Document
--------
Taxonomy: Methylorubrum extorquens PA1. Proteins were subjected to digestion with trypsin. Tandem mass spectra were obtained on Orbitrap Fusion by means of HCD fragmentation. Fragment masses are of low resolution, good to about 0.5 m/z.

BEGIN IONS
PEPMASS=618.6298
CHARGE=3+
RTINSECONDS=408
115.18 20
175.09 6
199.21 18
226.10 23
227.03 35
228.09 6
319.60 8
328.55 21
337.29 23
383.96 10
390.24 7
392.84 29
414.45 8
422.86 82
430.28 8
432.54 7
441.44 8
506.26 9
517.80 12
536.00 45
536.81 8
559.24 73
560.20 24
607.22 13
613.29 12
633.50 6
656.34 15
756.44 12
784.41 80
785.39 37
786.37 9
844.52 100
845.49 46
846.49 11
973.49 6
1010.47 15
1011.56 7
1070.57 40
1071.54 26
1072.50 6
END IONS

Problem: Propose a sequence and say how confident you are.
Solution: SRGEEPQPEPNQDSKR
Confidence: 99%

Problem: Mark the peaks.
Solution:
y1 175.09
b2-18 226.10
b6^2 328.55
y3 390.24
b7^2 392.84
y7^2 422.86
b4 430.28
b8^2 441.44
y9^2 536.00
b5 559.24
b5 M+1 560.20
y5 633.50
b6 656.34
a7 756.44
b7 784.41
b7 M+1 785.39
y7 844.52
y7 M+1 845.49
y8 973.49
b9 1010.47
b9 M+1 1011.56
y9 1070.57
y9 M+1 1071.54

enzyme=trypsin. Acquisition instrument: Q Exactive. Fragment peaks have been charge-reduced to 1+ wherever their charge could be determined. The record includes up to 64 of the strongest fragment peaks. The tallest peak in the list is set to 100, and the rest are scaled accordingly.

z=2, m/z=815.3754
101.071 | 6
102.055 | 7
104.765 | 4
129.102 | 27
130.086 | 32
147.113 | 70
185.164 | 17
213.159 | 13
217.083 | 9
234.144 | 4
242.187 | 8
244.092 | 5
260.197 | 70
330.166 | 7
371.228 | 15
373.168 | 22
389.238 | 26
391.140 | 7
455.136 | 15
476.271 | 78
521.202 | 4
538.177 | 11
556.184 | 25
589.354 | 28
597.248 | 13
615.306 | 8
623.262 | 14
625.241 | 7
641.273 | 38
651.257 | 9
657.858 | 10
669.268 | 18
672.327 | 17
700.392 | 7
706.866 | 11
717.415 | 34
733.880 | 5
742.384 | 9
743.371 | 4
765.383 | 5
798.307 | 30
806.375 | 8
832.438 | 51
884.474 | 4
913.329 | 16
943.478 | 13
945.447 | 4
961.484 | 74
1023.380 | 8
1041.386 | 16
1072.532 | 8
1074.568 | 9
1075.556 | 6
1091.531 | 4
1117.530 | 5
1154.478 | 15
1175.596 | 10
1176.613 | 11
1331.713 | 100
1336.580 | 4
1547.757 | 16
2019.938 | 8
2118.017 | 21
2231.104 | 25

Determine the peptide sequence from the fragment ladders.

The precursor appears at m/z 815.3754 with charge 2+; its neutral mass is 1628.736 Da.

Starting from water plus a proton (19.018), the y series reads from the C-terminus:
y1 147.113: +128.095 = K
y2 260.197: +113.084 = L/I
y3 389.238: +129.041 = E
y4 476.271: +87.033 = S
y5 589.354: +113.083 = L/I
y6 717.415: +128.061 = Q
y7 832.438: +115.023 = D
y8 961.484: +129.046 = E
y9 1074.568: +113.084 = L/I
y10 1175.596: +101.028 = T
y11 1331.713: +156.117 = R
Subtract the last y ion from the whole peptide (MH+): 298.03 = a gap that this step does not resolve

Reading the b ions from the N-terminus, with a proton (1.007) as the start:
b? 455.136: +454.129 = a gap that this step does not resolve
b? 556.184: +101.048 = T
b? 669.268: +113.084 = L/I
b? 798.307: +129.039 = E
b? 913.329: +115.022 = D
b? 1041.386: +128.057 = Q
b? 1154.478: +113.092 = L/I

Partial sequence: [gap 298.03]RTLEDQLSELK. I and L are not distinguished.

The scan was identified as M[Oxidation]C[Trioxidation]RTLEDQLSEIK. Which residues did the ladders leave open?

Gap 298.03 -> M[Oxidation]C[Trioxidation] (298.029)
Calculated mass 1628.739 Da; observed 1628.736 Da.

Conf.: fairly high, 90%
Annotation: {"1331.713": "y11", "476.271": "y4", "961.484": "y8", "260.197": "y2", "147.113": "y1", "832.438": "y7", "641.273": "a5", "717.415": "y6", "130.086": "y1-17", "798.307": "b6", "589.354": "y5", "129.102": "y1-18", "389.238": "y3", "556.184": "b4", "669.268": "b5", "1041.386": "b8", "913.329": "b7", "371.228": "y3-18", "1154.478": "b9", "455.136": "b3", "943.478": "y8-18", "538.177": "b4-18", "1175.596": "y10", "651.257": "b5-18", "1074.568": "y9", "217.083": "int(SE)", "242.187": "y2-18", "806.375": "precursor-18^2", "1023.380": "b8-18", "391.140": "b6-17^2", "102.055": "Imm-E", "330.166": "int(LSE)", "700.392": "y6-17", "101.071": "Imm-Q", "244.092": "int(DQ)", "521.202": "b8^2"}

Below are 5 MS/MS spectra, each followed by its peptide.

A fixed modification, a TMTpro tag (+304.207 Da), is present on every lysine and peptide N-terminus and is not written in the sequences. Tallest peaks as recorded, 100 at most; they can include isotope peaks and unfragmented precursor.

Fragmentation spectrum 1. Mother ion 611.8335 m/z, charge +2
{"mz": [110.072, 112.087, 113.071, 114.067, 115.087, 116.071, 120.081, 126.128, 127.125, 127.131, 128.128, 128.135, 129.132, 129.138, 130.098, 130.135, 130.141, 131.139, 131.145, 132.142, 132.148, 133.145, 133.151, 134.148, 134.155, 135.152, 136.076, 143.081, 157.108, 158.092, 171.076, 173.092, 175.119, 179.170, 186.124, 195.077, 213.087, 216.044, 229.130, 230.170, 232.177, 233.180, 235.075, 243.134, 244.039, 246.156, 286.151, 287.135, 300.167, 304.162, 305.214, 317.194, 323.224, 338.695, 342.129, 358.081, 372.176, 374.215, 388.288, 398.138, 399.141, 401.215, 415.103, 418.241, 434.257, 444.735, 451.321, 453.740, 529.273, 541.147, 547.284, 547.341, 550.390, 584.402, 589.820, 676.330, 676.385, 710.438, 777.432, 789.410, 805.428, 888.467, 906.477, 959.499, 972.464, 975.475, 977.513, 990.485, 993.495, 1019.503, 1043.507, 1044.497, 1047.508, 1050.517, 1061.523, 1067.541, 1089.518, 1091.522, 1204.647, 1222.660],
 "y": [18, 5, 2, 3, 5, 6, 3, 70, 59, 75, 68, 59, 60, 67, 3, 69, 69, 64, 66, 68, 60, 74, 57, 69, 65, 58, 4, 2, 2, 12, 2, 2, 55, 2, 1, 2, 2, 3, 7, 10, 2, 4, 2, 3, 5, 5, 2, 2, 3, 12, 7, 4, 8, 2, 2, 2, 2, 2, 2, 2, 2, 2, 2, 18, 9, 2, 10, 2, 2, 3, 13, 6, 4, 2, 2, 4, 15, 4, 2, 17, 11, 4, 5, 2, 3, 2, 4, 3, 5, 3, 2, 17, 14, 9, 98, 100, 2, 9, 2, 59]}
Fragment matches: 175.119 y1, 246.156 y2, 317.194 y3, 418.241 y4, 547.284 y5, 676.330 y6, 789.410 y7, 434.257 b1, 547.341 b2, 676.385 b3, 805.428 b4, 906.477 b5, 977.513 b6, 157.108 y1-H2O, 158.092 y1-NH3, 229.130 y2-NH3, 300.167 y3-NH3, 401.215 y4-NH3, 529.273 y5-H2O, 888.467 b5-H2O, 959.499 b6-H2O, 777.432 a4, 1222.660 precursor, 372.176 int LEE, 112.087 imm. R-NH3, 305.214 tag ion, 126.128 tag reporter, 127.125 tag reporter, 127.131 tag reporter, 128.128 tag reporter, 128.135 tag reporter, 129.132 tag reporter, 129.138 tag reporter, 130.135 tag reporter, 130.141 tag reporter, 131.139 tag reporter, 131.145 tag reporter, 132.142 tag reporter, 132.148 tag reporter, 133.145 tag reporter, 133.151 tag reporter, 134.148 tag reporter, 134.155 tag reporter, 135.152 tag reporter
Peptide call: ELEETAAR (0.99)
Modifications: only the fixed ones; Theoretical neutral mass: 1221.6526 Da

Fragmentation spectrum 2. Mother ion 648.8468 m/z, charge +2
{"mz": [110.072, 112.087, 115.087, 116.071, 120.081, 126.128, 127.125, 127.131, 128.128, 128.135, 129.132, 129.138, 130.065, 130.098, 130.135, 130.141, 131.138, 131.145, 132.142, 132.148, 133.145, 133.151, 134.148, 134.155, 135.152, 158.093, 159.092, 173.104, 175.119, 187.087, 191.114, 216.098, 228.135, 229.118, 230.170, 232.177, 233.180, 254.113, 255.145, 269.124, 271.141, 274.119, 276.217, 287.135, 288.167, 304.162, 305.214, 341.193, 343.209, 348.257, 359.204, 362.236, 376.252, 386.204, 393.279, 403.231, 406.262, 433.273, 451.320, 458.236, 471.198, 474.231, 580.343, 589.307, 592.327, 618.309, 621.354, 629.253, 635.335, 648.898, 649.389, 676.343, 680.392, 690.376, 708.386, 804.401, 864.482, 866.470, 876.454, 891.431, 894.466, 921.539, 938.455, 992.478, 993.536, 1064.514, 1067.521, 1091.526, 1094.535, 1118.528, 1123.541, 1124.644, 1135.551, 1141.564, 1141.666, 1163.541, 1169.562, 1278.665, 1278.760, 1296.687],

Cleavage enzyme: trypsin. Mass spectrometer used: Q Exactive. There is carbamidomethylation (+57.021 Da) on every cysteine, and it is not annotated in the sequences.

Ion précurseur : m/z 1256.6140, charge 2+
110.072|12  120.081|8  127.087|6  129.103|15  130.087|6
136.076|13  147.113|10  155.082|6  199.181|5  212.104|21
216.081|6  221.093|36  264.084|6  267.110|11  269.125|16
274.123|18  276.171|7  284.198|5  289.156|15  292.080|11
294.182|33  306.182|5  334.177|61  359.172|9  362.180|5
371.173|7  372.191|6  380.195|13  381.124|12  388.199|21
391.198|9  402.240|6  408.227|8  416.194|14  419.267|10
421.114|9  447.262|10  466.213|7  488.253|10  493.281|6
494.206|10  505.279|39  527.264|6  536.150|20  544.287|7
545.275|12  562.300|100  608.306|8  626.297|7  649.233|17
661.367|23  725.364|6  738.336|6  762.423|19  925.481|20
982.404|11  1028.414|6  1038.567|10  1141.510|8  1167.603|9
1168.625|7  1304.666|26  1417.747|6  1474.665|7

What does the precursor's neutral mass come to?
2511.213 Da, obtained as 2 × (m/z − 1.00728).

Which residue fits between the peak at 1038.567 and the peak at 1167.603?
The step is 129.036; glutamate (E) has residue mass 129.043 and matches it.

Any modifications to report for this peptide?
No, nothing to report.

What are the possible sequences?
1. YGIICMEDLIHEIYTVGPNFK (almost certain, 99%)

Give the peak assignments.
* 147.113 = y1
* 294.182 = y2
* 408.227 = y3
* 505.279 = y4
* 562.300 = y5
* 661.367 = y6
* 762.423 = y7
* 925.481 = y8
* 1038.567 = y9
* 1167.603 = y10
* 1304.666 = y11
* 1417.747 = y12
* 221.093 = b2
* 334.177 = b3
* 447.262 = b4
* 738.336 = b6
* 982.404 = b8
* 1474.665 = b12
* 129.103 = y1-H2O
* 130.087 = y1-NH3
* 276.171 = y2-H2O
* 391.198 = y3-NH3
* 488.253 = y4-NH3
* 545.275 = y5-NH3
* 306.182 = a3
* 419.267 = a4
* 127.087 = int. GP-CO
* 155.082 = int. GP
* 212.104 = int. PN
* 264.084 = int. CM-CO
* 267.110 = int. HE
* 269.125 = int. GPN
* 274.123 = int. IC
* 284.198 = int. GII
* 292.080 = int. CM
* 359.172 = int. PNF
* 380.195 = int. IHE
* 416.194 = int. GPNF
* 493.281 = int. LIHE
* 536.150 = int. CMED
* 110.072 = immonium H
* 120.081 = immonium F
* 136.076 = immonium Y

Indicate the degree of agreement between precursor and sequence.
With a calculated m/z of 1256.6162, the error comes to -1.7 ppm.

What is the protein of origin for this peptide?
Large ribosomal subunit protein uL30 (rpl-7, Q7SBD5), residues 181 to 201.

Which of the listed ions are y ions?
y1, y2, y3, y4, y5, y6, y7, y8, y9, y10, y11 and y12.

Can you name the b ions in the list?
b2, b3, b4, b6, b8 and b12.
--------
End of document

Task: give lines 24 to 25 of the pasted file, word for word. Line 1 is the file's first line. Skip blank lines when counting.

517.80 12
536.00 45